Science Fiction Though the Decades

Friday, May 20, 2016

1973: Tomorrow Lies in Ambush (Shaw, Bob)

More wit and gadgets than depth of plot or people (2.5/5)

I surprise myself by saying that I’ve actually read quite a bit of Shaw, totally 5 novels, two of which I liked—Ground Zero Man (1971) and One Million Tomorrows (1971)—while only one really failed: Orbitsville (1975). The last time I read Shaw was back in 2013, so it’s been a while since I’ve picked up one of his books, but I’ll quote myself from December, 2013: “His [Shaw’s] ‘best’ novel [Other Days, Other Eyes] I would attempt with hesitation... a collection of his I would be eager to try!” Ah the words from 2013 haunt me. I still have Ship of Strangers on my shelf, which I now eye with trepidation.

Shaw has had sixty-three short stories published, about 40% of them before the 1973 publication of this collection. When the book’s back cover declares its contents as “of the best”, yet only delivers one story above a 3.5-star rating, you could say I’m a bit disappointed. Shaw’s style of delivery harks back to the Golden Age where juvenile wit trumps philosophy and where a novel gadget overshadows characterization. In addition, similar to Orbitsville, his portrayal of women is quite negative: they’re emotional, submissive, and borderline superfluous.


“Call Me Dumbo” (1966, novelette) – 3.5/5
Dumbo is the wife of Carl. That’s pretty much all she’s ever been in addition to the mother of three boys. Their farm land is vast but the village isn’t too far. Though she’s happy being the housewife of a farmer, she begins to feel uneasy about her name and her past. When she voices these concerns, Carl forcefully shoots her with a drug, which her boys tell her they tried to boil as an egg. For want of something new, Dumbo follows Carl to town. Instead of a town, Carl visits a metallic cylinder and her memories begin to trickle in. 23 pages

“Stormseeker” (1972, shortstory) – 2.5/5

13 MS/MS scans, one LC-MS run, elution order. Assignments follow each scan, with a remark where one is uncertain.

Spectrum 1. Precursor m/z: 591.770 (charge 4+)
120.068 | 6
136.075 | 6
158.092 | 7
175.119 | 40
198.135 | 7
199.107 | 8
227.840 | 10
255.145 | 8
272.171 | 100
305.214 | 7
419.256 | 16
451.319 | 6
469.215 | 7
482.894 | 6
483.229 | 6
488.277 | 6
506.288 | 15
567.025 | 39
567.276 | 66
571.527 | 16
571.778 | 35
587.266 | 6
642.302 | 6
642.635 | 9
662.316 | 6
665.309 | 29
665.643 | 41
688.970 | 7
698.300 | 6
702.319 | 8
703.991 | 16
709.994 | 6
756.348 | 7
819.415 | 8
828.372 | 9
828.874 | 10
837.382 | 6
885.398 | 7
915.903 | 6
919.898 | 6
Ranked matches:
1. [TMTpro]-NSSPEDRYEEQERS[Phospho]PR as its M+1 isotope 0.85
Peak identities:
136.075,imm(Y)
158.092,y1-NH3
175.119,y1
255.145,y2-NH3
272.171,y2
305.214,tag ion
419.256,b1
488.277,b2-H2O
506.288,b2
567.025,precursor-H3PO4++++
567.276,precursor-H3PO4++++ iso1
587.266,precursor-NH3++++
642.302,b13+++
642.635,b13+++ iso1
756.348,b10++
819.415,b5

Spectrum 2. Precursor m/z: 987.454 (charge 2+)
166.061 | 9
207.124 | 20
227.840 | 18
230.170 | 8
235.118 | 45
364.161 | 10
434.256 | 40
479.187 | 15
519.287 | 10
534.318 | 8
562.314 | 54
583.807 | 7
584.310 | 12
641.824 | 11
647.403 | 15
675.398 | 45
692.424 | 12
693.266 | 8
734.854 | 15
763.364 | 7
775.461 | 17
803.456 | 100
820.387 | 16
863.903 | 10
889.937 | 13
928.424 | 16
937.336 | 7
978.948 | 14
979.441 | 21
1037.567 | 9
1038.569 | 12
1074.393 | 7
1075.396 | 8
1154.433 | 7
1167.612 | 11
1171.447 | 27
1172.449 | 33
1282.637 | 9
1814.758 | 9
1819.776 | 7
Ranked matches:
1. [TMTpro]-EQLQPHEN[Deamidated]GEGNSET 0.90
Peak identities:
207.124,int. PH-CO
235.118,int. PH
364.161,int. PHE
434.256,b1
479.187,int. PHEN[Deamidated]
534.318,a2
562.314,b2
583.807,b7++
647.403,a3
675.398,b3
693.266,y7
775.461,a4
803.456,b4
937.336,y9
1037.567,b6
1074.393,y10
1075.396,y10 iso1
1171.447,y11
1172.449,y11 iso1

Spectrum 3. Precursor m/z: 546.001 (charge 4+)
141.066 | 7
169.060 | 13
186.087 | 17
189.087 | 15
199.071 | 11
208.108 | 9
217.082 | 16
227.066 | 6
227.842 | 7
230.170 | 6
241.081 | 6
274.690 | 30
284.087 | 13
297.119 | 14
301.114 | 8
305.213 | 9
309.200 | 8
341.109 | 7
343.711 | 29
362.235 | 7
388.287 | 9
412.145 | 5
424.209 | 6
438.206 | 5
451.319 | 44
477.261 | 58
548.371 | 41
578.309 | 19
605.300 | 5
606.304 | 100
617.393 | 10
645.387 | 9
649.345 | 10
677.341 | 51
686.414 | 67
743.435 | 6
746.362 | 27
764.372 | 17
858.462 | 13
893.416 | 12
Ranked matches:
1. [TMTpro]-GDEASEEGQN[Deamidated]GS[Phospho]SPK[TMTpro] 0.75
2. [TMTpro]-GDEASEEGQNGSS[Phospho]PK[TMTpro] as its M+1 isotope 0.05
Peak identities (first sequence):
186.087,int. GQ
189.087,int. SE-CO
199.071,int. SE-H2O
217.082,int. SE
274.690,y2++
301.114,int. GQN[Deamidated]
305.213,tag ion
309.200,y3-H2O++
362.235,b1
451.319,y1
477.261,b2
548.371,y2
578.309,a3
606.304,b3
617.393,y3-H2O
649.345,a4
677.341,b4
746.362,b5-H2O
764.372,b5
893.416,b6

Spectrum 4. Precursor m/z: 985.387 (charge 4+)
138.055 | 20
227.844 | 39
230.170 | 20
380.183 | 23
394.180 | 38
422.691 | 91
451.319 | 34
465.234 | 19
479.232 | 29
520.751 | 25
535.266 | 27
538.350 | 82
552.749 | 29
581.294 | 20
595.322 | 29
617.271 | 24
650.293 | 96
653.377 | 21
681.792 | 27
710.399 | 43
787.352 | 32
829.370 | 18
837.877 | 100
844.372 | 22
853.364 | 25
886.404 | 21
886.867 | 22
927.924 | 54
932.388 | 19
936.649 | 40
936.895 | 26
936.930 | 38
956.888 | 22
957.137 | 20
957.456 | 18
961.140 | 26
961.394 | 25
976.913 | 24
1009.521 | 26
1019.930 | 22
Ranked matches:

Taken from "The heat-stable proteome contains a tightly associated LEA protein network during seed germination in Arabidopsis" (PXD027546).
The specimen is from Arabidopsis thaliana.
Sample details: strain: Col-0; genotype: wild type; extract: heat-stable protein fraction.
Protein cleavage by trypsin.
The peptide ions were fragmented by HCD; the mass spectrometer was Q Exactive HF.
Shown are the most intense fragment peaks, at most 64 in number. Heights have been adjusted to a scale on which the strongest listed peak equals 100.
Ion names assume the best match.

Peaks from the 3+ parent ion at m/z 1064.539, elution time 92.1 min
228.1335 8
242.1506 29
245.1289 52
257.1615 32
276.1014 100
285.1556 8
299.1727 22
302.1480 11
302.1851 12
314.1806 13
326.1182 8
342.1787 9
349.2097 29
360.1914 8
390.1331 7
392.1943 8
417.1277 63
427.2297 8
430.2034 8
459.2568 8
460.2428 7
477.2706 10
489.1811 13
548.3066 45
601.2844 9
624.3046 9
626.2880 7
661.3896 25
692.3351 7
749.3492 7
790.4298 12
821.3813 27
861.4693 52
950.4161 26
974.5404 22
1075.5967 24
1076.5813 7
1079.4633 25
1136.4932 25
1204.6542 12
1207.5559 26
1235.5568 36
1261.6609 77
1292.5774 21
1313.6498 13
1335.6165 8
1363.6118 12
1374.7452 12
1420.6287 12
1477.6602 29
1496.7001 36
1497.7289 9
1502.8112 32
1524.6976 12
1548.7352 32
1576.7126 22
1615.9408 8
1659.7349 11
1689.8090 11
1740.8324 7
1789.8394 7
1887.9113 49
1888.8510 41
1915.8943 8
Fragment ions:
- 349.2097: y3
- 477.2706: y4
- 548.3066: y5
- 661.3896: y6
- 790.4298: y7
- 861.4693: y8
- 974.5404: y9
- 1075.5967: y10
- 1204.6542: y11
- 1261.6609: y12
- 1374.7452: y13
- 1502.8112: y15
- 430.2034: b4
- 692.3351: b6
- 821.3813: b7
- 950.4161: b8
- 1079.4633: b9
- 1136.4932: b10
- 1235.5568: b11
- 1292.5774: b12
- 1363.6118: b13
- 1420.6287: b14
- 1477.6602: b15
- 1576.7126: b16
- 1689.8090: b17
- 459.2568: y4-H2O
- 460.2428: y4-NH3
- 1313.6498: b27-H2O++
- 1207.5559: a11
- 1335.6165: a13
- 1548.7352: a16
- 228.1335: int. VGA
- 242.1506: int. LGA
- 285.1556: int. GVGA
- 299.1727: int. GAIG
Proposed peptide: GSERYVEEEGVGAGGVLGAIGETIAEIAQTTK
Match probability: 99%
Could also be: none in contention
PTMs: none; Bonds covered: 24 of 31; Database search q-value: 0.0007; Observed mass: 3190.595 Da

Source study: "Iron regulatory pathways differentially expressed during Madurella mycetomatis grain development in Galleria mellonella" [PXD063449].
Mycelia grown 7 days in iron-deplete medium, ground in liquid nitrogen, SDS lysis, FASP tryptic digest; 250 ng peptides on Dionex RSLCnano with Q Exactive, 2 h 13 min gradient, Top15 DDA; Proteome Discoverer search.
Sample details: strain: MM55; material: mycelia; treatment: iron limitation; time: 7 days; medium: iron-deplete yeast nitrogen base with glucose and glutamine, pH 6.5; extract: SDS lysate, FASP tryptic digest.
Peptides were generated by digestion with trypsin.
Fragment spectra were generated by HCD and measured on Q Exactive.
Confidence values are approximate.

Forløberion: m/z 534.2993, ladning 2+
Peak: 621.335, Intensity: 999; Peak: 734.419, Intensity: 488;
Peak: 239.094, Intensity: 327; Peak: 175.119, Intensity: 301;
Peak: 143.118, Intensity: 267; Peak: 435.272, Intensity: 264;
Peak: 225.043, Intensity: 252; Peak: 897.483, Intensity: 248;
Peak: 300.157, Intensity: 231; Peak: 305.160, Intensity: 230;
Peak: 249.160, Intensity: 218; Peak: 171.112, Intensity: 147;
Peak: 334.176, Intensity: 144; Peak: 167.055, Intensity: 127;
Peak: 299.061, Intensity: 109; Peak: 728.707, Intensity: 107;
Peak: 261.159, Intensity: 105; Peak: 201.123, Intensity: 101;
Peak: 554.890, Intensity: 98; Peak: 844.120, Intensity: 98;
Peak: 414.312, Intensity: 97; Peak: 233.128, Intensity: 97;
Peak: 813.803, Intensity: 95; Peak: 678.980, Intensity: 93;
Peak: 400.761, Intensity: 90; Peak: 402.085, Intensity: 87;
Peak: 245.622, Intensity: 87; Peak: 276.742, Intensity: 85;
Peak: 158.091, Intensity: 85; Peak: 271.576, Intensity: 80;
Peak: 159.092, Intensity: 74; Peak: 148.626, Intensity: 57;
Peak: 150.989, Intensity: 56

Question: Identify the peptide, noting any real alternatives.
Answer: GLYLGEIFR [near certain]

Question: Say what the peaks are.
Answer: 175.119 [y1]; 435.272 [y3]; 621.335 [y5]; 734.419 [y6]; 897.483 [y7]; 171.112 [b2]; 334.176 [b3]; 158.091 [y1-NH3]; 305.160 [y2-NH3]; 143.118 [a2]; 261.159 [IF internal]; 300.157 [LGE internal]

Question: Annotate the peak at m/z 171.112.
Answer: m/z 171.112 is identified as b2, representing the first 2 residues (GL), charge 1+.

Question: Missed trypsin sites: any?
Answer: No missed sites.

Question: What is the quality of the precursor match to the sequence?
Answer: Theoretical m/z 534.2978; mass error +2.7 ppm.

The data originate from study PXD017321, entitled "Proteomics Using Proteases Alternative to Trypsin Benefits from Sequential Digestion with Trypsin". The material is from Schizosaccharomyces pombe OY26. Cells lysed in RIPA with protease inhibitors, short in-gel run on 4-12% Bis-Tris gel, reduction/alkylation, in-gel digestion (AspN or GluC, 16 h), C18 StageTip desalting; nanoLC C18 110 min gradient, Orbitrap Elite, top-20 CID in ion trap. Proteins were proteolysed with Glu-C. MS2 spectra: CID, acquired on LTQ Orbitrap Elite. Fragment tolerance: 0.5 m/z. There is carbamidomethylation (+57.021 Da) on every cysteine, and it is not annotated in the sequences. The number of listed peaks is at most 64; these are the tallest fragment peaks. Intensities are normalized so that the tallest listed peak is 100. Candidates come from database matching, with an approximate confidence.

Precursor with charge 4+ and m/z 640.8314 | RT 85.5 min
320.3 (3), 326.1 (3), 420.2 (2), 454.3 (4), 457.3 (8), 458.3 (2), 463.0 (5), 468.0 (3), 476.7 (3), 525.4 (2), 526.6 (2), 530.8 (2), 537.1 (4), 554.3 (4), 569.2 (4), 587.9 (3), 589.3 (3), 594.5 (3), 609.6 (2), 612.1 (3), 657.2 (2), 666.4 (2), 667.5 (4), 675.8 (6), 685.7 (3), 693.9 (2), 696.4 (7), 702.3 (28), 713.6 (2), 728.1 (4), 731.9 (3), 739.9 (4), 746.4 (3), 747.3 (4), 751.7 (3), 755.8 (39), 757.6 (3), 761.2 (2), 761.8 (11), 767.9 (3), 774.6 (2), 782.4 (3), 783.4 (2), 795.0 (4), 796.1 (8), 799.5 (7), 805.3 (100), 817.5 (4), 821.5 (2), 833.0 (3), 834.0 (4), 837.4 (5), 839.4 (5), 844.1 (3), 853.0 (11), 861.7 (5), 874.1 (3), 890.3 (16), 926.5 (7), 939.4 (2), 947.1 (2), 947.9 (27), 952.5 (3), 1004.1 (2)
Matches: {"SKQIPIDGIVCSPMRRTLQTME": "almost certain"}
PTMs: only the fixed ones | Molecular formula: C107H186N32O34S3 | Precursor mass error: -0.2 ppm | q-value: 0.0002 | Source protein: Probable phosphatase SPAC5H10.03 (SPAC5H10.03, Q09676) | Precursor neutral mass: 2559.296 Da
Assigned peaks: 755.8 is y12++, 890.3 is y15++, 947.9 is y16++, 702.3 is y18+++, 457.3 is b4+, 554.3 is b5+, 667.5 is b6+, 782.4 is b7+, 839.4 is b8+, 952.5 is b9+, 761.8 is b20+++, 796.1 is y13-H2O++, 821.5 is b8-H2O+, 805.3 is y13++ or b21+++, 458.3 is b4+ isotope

Born of World War 3.333, he was gifted with an unusual power. Two people rely on him, one for what h has, the other for what he could be: respectively, Archbald the scientist and Selena the woman. As a stormcell broods and approaches his vicinity, he takes Selena up through the sky toward the negatively charged cloud, thus leaving the positively charged earth. The earthborn and skyborn threads of the first lightning strike form, so he moves into position to align the strike. 6 pages

“Repeat Performance” (1971, shortstory) – 3/5
Jim runs a theater in a small Midwest town. It’s always been his life goal and now he can stand proudly watching his customers come and go from the movie. Wednesday nights take on a tinge of mystery as he sees a minor actor from the same movie exit one of the screenings, the film technician complains of an electrical dimming, and an elderly complain of a seaweed-like smell. The next Wednesday offers the same three coincidences: a small-part actor, a light dimming, and the smell. As Jim’s baffled, only a local reporter can offer an implausible excuse of alien mimicry. 15 pages

“…And Isles Where Good Men Lie” (1965, novelette) – 3/5
Uninvited alien immigrant ships keep landing on Earth every twenty-two hours and the world keeps killing them off as they disembark by the hundreds. Looking outward to the depths of space, it seems like they’ll keep coming for the next century, only no one knows why they have chosen Earth and why their generation ships’ robotic systems don’t focus elsewhere. Lt. Col. John Fortune has the right contact and the right amount of money to find the pesky answer, but his wife and colleague stand in the way of ending the influx of aliens.

“What Time Do You Call This?” (1971, shortstory) – 3/5
When casing a bank from across the street, Abe is immediately jolted by the unexpected arrival from thin air of the man-scientist-looking man wearing a large metallic belt. The learned man speaks about alpha and beta timestreams while Abe just nods his head and thinks about what he had been doing: planning his bank robbery. Abe clonks the wordy scientist, steals the belt, and sets off to rob the bank with the perfect get-away, but not before the scientists delivers a word of warning. 8 pages

“Communication” (1970, shortstory) – 3/5